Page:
ST. LOUIS — The 8th Circuit Court of Appeals has affirmed summary judgment for St. Louis Bank in a case brought by investors who had been scammed in what a U.S. attorney called "one of the largest fraud schemes in Missouri history."
In a ruling filed May 24, a three-judge panel held that plaintiffs failed to show the bank had actual knowledge that St. Louis attorney Martin Sigillito misappropriated fiduciary funds, failed to prove the bank acted in bad faith, failed to show the bank knew Sigillito was using fiduciary funds for his personal benefit and that their common-law and anti-corruption law claims failed because their evidence did not create any genuine issues of material fact.
In April 2012, Sigillito had been found guilty by a jury in a Ponzi scheme that stole more than $52 million from its victims over a 10-year period from 2000-10, according to an FBI press release.
Sigillito was sentenced to 40 years in prison without parole and is serving time at a medium-security federal correctional institution in Memphis, Tennessee.
The ruling states that Sigillito and co-conspirator, Leawood, Kansas, attorney J. Scott Brown, had formed the British Lending Program (BLP) in the late 1990s to facilitate loans to an English law firm that would fund coal miners' black lung cancer cases.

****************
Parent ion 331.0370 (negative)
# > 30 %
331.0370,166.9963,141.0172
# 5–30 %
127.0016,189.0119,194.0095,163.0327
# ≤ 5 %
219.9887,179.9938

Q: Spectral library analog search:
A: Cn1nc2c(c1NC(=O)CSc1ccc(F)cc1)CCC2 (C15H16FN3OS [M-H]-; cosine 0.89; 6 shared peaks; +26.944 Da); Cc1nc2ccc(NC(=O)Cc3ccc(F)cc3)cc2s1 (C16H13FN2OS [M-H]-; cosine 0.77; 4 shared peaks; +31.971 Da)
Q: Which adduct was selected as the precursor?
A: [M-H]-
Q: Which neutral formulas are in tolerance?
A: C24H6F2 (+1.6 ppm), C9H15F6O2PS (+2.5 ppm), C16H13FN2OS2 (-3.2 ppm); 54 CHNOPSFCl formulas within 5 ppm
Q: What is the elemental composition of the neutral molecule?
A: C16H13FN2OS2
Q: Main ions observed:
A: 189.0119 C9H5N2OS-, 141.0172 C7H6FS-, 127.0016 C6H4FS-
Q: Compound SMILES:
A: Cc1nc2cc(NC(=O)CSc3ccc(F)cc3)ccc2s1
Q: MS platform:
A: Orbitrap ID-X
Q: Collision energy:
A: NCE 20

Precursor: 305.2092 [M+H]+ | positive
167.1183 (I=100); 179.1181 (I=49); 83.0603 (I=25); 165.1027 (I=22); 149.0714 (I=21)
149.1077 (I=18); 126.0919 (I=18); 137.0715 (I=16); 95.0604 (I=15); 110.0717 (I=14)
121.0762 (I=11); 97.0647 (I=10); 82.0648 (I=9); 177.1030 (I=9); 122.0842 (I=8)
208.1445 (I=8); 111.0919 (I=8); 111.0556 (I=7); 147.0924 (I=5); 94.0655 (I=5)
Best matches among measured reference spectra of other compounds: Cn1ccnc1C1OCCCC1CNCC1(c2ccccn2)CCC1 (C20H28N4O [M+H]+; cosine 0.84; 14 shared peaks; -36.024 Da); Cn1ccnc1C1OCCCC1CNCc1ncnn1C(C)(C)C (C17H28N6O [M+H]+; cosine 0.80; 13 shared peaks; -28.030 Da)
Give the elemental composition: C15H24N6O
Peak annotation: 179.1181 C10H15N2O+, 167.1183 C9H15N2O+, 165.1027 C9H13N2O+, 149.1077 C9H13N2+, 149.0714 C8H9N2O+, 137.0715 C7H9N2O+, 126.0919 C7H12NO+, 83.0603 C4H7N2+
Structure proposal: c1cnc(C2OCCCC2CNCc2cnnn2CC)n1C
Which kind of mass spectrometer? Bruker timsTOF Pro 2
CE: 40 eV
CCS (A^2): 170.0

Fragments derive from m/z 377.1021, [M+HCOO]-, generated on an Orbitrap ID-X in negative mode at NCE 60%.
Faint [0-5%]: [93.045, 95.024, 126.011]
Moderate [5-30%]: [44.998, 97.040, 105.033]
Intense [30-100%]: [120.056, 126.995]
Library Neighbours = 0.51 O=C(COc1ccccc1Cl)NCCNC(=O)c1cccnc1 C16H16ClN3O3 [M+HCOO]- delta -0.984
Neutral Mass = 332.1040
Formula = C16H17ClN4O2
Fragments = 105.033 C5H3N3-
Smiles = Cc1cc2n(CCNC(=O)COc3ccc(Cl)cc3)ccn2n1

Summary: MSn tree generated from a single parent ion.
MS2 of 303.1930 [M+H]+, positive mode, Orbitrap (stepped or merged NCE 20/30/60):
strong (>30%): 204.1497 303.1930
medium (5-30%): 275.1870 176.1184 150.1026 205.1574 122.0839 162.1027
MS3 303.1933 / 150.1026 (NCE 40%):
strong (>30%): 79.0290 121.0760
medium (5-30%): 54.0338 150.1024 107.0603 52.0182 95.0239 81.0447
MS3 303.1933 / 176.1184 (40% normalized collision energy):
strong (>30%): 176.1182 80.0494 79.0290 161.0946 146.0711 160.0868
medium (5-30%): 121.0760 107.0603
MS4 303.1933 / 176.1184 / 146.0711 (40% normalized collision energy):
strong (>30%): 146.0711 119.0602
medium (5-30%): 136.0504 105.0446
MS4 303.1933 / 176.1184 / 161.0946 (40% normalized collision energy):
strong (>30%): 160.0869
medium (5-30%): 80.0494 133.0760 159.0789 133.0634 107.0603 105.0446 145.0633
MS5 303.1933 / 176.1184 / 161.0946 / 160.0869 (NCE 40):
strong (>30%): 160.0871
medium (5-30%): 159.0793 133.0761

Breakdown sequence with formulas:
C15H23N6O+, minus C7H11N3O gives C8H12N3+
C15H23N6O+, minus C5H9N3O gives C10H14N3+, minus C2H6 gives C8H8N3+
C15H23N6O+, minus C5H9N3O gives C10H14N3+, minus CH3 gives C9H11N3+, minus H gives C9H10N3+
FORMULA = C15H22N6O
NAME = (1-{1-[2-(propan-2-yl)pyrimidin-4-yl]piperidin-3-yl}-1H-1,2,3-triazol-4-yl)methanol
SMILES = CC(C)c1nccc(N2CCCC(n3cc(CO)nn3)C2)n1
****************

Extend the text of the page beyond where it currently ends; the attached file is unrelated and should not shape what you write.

The BLP later began marketing loans for "purported" investments in English real estate developments. Sigillito would direct its U.S. investors to deposit funds for BLP loans into his Interest on Lawyers Trust Account (IOLTA), the ruling states, but instead of moving the funds to England for investment, he fraudulently drew funds out of the IOLTA for himself and others.
Post-conviction, St. Louis Bank was sued by investors because it held several commercial accounts for Sigillito, whose scheme involved depositing most of the BLP investor funds into the IOLTA and then immediately transferring them into another account.
According to the FBI, Sigillito gained more than $6 million from the fraud scheme and used it to support "an affluent lifestyle."
At trial, Sigillito was also found guilty of nine counts of wire fraud. Jurors found that Sigillito wired funds across state lines as part of the scheme in which wire transfers typically involved “hundreds of thousands of dollars and, in one case, a transfer of $15 million,” the FBI release states.
The jury also convicted Sigillito of four counts of mail fraud related to documents that were mailed to lenders and six counts of money laundering related to financial transactions with funds illegally obtained by wire fraud.
The panel at the 8th Circuit included Chief Judge Lavenski Smith and Judges Roger Wollman and William Benton.